Mumsnet has not checked the qualifications of anyone posting here. If you need help urgently, please see our domestic violence webguide and/or relationships webguide, which can point you to expert advice and support.
Think DH may have ASD - can anyone share their experiences?(7 Posts)
Posted this in general health too because I'm not sure which section it's best suited to:
Been doing some research about DD2 (7) who we've been having a few issues with of late (very able academically, has a few phobias, hair being touched etc), and I ended up reading some stuff about Asperger's/ASD and it hit me like a train that my husband of more than a decade has a lot of the traits associated with ASD. I don't want to fall into cliché but here are some of the things that have made me wonder:
- he has real difficulty forming relationships
- has v few friends i.e. it's just me and our mutual friends really
- very, very good at his job (particularly the technical side) but has a lot of difficulty forming relationships in the workplace, which makes his working life quite hard
- poor facial recognition - he really struggles to recognise people even when he's met them a few times. He told me recently that he relies a lot on hair to recognise people so if someone changes their hair he finds it really hard to recognise them.
- he is painfully blunt. We met at university where he pissed everybody off by just saying exactly what went through his head and not understanding why anyone would mind hearing anything negative about themselves. I remember, years ago, him saying to me when I was upset about something quite offensive that he said something along the lines of, "well, I don't know why people mind criticism, don't they want to know what their flaws are so they can work on them". He's got better over the years because I've spent so much time trying to help him understand what is and isn't offensive but he's still something of a liability in company!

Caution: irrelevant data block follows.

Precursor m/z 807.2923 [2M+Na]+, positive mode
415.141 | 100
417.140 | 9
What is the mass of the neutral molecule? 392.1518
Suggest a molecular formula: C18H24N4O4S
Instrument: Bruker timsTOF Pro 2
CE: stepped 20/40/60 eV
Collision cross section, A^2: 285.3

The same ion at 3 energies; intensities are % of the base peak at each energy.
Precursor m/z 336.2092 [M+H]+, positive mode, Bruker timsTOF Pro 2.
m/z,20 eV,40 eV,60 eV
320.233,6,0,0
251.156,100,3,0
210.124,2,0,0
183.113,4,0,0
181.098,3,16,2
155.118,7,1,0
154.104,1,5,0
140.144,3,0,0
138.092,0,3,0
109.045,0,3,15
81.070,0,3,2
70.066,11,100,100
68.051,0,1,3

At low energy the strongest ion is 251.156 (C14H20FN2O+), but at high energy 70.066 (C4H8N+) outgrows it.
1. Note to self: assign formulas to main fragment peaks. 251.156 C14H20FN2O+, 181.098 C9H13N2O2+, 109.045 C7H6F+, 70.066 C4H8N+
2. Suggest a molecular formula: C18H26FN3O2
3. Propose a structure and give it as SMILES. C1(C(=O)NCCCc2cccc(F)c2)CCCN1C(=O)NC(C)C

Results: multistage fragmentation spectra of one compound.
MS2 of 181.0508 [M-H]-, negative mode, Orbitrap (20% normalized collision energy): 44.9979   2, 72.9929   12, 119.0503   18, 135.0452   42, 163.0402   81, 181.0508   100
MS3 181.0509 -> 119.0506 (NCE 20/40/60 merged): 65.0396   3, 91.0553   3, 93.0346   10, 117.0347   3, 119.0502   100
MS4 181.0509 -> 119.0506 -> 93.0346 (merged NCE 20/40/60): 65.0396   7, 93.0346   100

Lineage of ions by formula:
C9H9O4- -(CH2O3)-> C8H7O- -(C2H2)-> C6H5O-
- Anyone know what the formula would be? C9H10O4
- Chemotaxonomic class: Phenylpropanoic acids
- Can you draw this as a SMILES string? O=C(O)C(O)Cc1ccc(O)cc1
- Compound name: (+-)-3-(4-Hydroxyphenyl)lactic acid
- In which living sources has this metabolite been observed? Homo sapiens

- finds social situations really difficult (unless there is a 'theme' or topic) i.e. he's fine on football
- is phobic about certain kinds of textures in food - anything sticky basically. He gets really freaked out if the kids are eating stuff like that and get it on their fingers or on the table
- is a bit obsessed with planning and routine. He's quite stressed at work at the moment and his reaction is to want to schedule everything at home down to the last minute
He is, it is fair to say, not that easy to live with. But his view has always been that I'm oversensitive. I think over the years I've come to believe that and have just learnt to modify my behaviour so I'm less upset by the things he says. And to be fair I think he's made real efforts to be more understanding too. But reading some stuff about Asperger's made me think that actually a lot of his behaviour, and the difficulties we have had, would be explained by this. Or maybe I'm jumping the gun? I just really don't know. And also, I have no idea how I'd raise any of this with him. I mean we did have one drunken lighthearted conversation a few months back about how he might be on the spectrum but we've never discussed it again.
But, if it is a real thing, then I think it would really help our relationship. And help him - in his workplace, with the kids etc to understand a bit more about it.